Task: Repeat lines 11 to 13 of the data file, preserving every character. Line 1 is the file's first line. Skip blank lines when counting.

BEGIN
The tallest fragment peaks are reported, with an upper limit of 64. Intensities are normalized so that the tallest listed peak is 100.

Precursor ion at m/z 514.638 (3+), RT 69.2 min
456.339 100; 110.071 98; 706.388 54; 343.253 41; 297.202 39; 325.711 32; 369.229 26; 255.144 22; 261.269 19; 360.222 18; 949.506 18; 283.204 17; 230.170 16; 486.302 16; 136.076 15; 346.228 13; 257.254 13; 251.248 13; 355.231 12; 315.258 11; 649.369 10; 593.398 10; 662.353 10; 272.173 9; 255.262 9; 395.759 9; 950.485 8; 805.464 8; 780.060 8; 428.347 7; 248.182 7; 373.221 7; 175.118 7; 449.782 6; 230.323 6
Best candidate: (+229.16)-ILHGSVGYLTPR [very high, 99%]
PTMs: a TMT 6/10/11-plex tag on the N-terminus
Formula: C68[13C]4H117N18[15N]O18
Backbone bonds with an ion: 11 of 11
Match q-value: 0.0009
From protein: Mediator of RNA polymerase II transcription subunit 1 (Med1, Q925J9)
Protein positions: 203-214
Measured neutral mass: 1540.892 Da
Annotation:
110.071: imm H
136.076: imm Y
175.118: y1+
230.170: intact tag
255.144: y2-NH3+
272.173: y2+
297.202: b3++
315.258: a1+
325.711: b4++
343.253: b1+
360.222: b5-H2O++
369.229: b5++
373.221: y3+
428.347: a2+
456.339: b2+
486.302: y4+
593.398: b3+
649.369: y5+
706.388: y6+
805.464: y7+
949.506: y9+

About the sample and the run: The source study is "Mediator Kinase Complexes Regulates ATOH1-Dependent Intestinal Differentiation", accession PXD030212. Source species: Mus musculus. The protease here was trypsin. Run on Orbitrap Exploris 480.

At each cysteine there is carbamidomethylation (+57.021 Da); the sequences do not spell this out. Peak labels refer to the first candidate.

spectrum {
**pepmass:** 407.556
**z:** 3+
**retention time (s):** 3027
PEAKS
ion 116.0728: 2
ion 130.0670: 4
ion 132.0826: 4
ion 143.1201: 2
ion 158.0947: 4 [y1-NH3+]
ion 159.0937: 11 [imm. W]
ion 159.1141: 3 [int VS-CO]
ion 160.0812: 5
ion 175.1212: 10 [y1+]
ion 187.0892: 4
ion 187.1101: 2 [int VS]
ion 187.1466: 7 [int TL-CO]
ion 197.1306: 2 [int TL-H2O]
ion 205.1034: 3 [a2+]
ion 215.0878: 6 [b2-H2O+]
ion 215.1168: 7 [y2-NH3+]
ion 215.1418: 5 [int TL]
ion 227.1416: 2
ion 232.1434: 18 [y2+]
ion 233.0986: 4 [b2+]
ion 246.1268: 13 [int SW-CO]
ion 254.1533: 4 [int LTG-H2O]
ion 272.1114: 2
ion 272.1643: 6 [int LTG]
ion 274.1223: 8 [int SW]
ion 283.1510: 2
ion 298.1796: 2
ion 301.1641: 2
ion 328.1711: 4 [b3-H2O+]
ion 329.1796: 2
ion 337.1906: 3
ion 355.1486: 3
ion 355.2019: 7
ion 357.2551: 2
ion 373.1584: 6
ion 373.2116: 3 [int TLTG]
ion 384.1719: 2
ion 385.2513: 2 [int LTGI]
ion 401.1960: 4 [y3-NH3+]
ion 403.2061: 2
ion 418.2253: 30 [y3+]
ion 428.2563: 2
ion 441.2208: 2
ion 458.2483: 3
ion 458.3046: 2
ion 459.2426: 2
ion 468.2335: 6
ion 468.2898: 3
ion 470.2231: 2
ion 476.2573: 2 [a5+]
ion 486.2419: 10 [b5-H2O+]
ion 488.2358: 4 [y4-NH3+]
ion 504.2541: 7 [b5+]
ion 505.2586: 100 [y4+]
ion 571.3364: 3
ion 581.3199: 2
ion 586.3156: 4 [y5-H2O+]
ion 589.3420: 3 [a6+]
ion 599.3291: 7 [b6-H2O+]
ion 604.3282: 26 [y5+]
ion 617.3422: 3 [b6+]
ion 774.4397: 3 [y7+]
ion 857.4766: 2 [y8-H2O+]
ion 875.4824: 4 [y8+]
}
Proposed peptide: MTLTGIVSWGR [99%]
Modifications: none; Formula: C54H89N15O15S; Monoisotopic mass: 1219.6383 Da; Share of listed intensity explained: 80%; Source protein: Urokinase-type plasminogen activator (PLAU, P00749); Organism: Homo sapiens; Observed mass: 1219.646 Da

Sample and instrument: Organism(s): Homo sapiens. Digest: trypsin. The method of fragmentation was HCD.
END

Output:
Measured neutral mass: 1540.892 Da
Annotation:
110.071: imm H